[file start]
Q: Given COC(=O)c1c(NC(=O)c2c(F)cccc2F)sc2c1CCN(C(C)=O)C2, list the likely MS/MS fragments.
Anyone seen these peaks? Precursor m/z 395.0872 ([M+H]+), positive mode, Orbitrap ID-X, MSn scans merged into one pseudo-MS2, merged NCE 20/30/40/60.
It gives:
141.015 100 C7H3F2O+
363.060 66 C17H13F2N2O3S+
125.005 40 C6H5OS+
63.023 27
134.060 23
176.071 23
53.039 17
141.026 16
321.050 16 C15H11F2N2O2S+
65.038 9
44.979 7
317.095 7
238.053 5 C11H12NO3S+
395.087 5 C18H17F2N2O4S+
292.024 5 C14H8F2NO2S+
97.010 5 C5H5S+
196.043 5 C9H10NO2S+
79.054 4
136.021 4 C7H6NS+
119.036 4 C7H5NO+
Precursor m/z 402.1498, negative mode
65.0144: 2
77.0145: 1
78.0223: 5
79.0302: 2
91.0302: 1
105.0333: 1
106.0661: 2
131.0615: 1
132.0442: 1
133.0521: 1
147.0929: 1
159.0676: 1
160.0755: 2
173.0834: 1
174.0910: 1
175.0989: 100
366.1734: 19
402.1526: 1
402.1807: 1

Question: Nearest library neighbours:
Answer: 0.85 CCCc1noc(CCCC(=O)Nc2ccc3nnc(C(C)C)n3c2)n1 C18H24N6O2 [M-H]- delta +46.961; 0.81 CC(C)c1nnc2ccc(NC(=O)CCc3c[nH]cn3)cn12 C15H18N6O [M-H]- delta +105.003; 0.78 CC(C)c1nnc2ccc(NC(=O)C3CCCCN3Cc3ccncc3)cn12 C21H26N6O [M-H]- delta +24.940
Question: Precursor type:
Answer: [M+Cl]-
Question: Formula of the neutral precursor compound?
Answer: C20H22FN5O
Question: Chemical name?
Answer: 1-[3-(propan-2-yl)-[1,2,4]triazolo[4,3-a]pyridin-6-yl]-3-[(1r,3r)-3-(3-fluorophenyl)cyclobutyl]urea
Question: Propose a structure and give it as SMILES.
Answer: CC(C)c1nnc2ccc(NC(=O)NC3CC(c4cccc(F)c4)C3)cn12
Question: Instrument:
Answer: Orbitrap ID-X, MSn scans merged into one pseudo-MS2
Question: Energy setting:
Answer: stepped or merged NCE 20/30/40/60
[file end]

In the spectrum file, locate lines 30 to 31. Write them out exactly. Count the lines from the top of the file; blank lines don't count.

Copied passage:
105.0333: 1
106.0661: 2